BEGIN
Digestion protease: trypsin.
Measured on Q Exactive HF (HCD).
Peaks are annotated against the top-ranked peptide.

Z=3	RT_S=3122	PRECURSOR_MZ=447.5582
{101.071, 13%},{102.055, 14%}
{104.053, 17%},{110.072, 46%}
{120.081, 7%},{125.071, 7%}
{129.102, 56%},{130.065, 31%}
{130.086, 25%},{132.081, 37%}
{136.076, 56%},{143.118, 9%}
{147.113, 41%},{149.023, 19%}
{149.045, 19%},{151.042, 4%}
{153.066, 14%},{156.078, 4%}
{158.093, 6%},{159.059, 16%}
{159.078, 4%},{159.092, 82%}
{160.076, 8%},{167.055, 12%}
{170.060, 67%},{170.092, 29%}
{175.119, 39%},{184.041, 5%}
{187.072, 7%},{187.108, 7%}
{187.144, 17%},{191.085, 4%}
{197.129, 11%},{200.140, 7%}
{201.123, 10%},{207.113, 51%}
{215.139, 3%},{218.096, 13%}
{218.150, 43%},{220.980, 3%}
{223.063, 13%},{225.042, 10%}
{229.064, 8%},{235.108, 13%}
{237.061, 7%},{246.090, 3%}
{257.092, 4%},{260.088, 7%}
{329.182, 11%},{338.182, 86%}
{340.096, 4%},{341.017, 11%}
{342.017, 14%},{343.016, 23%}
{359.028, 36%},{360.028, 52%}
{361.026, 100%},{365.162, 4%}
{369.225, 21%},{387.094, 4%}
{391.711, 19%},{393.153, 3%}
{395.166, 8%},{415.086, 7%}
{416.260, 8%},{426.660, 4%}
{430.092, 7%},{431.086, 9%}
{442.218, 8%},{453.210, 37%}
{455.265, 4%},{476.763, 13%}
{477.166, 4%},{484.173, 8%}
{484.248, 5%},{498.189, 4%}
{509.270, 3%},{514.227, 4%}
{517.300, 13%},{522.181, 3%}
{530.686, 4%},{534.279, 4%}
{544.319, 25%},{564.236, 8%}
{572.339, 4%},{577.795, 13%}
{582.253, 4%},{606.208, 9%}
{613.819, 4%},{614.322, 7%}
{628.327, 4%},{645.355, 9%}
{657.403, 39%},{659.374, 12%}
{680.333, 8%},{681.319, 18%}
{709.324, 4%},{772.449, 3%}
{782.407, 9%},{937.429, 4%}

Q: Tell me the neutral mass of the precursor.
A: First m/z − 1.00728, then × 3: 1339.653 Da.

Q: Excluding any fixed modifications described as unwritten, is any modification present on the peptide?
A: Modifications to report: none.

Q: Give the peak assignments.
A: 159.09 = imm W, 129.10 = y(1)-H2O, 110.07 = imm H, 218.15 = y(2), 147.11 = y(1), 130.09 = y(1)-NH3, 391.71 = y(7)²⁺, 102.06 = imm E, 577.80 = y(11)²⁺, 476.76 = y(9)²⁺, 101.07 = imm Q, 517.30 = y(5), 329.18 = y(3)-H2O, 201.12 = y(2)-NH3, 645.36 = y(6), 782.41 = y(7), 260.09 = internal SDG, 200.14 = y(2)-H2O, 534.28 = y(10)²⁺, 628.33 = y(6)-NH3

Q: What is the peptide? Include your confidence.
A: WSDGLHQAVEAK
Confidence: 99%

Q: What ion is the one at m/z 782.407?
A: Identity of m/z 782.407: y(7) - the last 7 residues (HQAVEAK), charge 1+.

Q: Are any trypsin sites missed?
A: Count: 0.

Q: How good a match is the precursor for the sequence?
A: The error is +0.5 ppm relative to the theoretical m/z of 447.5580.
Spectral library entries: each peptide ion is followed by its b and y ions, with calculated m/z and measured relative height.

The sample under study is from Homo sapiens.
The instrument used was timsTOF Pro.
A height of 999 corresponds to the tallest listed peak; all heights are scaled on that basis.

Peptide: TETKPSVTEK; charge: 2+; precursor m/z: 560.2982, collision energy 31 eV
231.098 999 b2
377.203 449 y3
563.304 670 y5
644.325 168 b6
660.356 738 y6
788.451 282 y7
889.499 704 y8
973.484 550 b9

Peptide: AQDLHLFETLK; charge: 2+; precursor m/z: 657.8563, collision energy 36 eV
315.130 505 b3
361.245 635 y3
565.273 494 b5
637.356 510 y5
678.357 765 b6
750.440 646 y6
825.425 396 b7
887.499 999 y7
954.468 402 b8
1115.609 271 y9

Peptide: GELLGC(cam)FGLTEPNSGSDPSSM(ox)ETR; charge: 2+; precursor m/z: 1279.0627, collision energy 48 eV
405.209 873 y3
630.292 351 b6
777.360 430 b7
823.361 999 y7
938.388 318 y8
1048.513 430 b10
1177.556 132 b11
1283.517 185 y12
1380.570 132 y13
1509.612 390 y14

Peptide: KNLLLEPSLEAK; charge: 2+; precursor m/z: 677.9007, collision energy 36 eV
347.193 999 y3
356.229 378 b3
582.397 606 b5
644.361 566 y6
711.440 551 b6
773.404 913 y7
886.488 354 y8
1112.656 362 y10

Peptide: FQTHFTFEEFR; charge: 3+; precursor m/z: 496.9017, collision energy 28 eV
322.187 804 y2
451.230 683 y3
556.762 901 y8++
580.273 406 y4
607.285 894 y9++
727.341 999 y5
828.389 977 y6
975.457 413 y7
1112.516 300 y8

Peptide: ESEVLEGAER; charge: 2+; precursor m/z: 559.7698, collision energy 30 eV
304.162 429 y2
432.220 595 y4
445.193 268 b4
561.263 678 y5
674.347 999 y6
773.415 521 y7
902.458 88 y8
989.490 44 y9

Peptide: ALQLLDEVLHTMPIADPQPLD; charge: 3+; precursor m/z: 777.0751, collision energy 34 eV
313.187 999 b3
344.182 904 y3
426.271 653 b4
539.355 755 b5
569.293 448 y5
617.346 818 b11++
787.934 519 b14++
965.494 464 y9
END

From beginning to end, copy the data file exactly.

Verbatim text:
Digestion protease: trypsin.
Measured on Q Exactive HF (HCD).
Peaks are annotated against the top-ranked peptide.

Z=3	RT_S=3122	PRECURSOR_MZ=447.5582
{101.071, 13%},{102.055, 14%}
{104.053, 17%},{110.072, 46%}
{120.081, 7%},{125.071, 7%}
{129.102, 56%},{130.065, 31%}
{130.086, 25%},{132.081, 37%}
{136.076, 56%},{143.118, 9%}
{147.113, 41%},{149.023, 19%}
{149.045, 19%},{151.042, 4%}
{153.066, 14%},{156.078, 4%}
{158.093, 6%},{159.059, 16%}
{159.078, 4%},{159.092, 82%}
{160.076, 8%},{167.055, 12%}
{170.060, 67%},{170.092, 29%}
{175.119, 39%},{184.041, 5%}
{187.072, 7%},{187.108, 7%}
{187.144, 17%},{191.085, 4%}
{197.129, 11%},{200.140, 7%}
{201.123, 10%},{207.113, 51%}
{215.139, 3%},{218.096, 13%}
{218.150, 43%},{220.980, 3%}
{223.063, 13%},{225.042, 10%}
{229.064, 8%},{235.108, 13%}
{237.061, 7%},{246.090, 3%}
{257.092, 4%},{260.088, 7%}
{329.182, 11%},{338.182, 86%}
{340.096, 4%},{341.017, 11%}
{342.017, 14%},{343.016, 23%}
{359.028, 36%},{360.028, 52%}
{361.026, 100%},{365.162, 4%}
{369.225, 21%},{387.094, 4%}
{391.711, 19%},{393.153, 3%}
{395.166, 8%},{415.086, 7%}
{416.260, 8%},{426.660, 4%}
{430.092, 7%},{431.086, 9%}
{442.218, 8%},{453.210, 37%}
{455.265, 4%},{476.763, 13%}
{477.166, 4%},{484.173, 8%}
{484.248, 5%},{498.189, 4%}
{509.270, 3%},{514.227, 4%}
{517.300, 13%},{522.181, 3%}
{530.686, 4%},{534.279, 4%}
{544.319, 25%},{564.236, 8%}
{572.339, 4%},{577.795, 13%}
{582.253, 4%},{606.208, 9%}
{613.819, 4%},{614.322, 7%}
{628.327, 4%},{645.355, 9%}
{657.403, 39%},{659.374, 12%}
{680.333, 8%},{681.319, 18%}
{709.324, 4%},{772.449, 3%}
{782.407, 9%},{937.429, 4%}

Q: Tell me the neutral mass of the precursor.
A: First m/z − 1.00728, then × 3: 1339.653 Da.

Q: Excluding any fixed modifications described as unwritten, is any modification present on the peptide?
A: Modifications to report: none.

Q: Give the peak assignments.
A: 159.09 = imm W, 129.10 = y(1)-H2O, 110.07 = imm H, 218.15 = y(2), 147.11 = y(1), 130.09 = y(1)-NH3, 391.71 = y(7)²⁺, 102.06 = imm E, 577.80 = y(11)²⁺, 476.76 = y(9)²⁺, 101.07 = imm Q, 517.30 = y(5), 329.18 = y(3)-H2O, 201.12 = y(2)-NH3, 645.36 = y(6), 782.41 = y(7), 260.09 = internal SDG, 200.14 = y(2)-H2O, 534.28 = y(10)²⁺, 628.33 = y(6)-NH3

Q: What is the peptide? Include your confidence.
A: WSDGLHQAVEAK
Confidence: 99%

Q: What ion is the one at m/z 782.407?
A: Identity of m/z 782.407: y(7) - the last 7 residues (HQAVEAK), charge 1+.

Q: Are any trypsin sites missed?
A: Count: 0.

Q: How good a match is the precursor for the sequence?
A: The error is +0.5 ppm relative to the theoretical m/z of 447.5580.
Spectral library entries: each peptide ion is followed by its b and y ions, with calculated m/z and measured relative height.

The sample under study is from Homo sapiens.
The instrument used was timsTOF Pro.
A height of 999 corresponds to the tallest listed peak; all heights are scaled on that basis.

Peptide: TETKPSVTEK; charge: 2+; precursor m/z: 560.2982, collision energy 31 eV
231.098 999 b2
377.203 449 y3
563.304 670 y5
644.325 168 b6
660.356 738 y6
788.451 282 y7
889.499 704 y8
973.484 550 b9

Peptide: AQDLHLFETLK; charge: 2+; precursor m/z: 657.8563, collision energy 36 eV
315.130 505 b3
361.245 635 y3
565.273 494 b5
637.356 510 y5
678.357 765 b6
750.440 646 y6
825.425 396 b7
887.499 999 y7
954.468 402 b8
1115.609 271 y9

Peptide: GELLGC(cam)FGLTEPNSGSDPSSM(ox)ETR; charge: 2+; precursor m/z: 1279.0627, collision energy 48 eV
405.209 873 y3
630.292 351 b6
777.360 430 b7
823.361 999 y7
938.388 318 y8
1048.513 430 b10
1177.556 132 b11
1283.517 185 y12
1380.570 132 y13
1509.612 390 y14

Peptide: KNLLLEPSLEAK; charge: 2+; precursor m/z: 677.9007, collision energy 36 eV
347.193 999 y3
356.229 378 b3
582.397 606 b5
644.361 566 y6
711.440 551 b6
773.404 913 y7
886.488 354 y8
1112.656 362 y10

Peptide: FQTHFTFEEFR; charge: 3+; precursor m/z: 496.9017, collision energy 28 eV
322.187 804 y2
451.230 683 y3
556.762 901 y8++
580.273 406 y4
607.285 894 y9++
727.341 999 y5
828.389 977 y6
975.457 413 y7
1112.516 300 y8

Peptide: ESEVLEGAER; charge: 2+; precursor m/z: 559.7698, collision energy 30 eV
304.162 429 y2
432.220 595 y4
445.193 268 b4
561.263 678 y5
674.347 999 y6
773.415 521 y7
902.458 88 y8
989.490 44 y9

Peptide: ALQLLDEVLHTMPIADPQPLD; charge: 3+; precursor m/z: 777.0751, collision energy 34 eV
313.187 999 b3
344.182 904 y3
426.271 653 b4
539.355 755 b5
569.293 448 y5
617.346 818 b11++
787.934 519 b14++
965.494 464 y9